How to Find Copyrighted or Trademark Phrases

By Anna Assad

Before using a specific phrase in your own work or for profit, it is important to check whether your choice of phrase is copyrighted or trademarked. You might face a civil lawsuit if you use a copyrighted or trademarked phrase without the owner's permission. A copyright grants legal protection to an artist's work and a trademark protects a phrase, a word, a symbol, a design or a combination of those elements that the public identifies with a specific person, business or organization. For example, a business slogan would be trademarked, but a distinct phrase that is part of a literary work would be copyrighted. Registration of a copyright or trademark allows the owner to take legal action against unauthorized use. Copyrighted phrases are usually registered with the United States Copyright Office, and trademarked phrases are registered with the United States Patent and Trademark Office.

Trademark

Step 1

Go to the Trademark Electronic Search System at the official website of the U.S. Patent and Trademark Office. Use the "Basic Word Mark Search (New User)" search. Enter the phrase into the "Search Term" field; leave the default search options set for a basic search. The default search options are "Combined Word Mark" with "All Search Terms (AND)." These settings will return results containing all the words in the phrase and search word variations. View results to see trademarked phrases.

Step 2

Widen the search and search again if you're not sure of the exact phrase. Change the "Results Must Contain" search option to "Any Search Terms (OR)." This will return results that contain parts of the phrase you are searching for.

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Step 3

Click the "Logout" button beneath the search fields when finished.

Copyright

Step 1

Go to the official website of the United States Copyright Office to use its online "Public Catalog Search" for works copyrighted after 1978. Use the "Keyword" search field for phrases in copyright records. Surround the phrase with double quotation marks to search for the precise phrase.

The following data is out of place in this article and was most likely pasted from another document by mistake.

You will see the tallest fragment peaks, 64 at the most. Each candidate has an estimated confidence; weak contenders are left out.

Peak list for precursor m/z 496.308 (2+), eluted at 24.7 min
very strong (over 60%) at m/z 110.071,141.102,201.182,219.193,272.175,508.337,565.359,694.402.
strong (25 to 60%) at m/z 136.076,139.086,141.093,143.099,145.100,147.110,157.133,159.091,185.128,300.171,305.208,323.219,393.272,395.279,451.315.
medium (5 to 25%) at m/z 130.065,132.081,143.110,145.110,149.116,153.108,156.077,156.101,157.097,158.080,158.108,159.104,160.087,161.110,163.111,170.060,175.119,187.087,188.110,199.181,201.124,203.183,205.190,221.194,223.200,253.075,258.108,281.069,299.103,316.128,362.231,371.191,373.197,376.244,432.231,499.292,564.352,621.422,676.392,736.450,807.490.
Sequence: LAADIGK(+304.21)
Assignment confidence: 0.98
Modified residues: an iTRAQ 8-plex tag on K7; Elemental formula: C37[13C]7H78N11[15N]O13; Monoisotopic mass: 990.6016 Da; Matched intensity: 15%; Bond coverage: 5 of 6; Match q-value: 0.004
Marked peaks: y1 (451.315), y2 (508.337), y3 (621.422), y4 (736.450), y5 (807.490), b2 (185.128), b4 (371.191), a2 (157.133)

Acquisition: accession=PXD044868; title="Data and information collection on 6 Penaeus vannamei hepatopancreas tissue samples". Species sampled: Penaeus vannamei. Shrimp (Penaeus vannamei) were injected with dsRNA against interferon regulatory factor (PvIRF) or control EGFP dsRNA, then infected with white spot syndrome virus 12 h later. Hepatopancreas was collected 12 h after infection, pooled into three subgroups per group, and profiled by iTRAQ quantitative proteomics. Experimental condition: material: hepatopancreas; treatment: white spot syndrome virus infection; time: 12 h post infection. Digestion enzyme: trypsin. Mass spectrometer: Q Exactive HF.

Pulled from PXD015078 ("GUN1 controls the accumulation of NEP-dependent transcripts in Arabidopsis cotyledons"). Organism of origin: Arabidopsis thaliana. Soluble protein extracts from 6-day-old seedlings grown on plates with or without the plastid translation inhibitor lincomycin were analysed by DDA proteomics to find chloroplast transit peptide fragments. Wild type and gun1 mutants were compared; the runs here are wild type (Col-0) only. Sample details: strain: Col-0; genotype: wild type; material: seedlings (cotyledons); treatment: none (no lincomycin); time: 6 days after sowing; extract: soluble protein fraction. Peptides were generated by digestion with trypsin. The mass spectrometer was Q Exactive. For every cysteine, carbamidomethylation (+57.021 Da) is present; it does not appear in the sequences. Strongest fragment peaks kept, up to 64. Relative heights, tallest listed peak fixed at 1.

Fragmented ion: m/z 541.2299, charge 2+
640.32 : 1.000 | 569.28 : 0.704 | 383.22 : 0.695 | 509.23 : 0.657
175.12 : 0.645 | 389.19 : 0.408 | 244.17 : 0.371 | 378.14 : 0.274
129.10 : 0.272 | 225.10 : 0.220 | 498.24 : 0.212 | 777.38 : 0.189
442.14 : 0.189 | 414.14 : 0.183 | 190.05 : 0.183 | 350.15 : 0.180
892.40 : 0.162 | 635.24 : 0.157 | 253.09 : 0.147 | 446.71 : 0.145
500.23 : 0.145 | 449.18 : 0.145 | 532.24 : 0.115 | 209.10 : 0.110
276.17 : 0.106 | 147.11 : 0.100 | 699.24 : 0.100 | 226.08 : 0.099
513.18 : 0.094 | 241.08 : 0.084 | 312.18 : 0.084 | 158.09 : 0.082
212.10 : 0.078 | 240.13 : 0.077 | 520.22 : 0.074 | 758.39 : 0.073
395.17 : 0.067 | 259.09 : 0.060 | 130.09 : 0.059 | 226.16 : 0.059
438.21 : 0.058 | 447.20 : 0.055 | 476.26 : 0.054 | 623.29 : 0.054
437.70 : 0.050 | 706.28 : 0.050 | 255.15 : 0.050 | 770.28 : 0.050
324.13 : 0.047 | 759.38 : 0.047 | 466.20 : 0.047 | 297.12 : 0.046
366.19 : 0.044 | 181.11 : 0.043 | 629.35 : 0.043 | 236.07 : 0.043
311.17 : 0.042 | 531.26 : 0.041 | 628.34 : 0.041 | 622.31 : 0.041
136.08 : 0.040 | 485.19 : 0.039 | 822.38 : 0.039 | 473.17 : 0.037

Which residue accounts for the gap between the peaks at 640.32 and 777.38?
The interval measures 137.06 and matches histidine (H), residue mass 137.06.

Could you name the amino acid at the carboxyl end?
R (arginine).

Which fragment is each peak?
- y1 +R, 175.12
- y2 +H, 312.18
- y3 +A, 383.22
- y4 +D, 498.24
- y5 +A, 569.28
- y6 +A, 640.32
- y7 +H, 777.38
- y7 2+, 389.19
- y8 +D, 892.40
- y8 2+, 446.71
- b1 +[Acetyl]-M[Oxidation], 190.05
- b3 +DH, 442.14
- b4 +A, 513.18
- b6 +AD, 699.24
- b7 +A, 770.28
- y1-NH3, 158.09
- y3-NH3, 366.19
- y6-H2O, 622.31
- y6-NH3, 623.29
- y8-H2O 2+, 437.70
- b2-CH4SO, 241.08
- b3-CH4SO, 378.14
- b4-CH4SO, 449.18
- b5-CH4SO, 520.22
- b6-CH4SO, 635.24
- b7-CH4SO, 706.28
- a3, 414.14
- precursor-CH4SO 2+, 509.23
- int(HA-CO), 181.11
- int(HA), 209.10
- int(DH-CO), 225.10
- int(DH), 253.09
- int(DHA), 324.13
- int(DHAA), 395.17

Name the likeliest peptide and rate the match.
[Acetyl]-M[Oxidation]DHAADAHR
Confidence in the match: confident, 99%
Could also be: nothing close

Step 2

Check the results for the phrase you want. Results are shown by the title of the works that contain the phrase, and are arranged alphabetically.

Step 3

Search again using the "Keyword" search if the exact phrase you are looking for doesn't appear in the results. Use some distinctive words from the phrase. For example, if searching, "The brown shoehorn," omit the words "the" and "brown." "Shoehorn" is the less common word. Put a "+" in front of each search word to narrow the search.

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How to Check If Something Has a Copyright on It

References

Resources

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How to Identify a Copyright

Identifying items that are copyrighted can help you avoid committing copyright infringement, and locating the owner of a copyright is vital if you would like to purchase a license enabling you to use a copyrighted item. The U.S. Copyright Office provides a list of registered copyrighted items and is an excellent starting point for locating copyright owners. However, an owner does not have to register copyrights to own the rights to its item, so it's vital to look for other clues that an item might be copyrighted.

Are Company Slogans Copyrighted?

Federal copyright law grants exclusive rights to the use of “original works of authorship,” whether or not they are published. Copyright law protects a broad range of works, including books, poems, songs, paintings and even computer programs. However, copyright law normally does not protect short phrases, such as a company slogan. Trademark law, on the other hand, specifically protects slogans that companies use to identify themselves as the maker of a product.

How Close Can a Logo Be & Not Be a Copyright Infringement?

Federal copyright law protects original works of art and design used commercially, such as logos. If the copyright is registered with the U.S. Copyright Office, anyone who violates the copyright by using it without permission can be subject to a lawsuit, as well as fines and damages. There are several conditions that determine whether a new but similar design violates a copyrighted logo.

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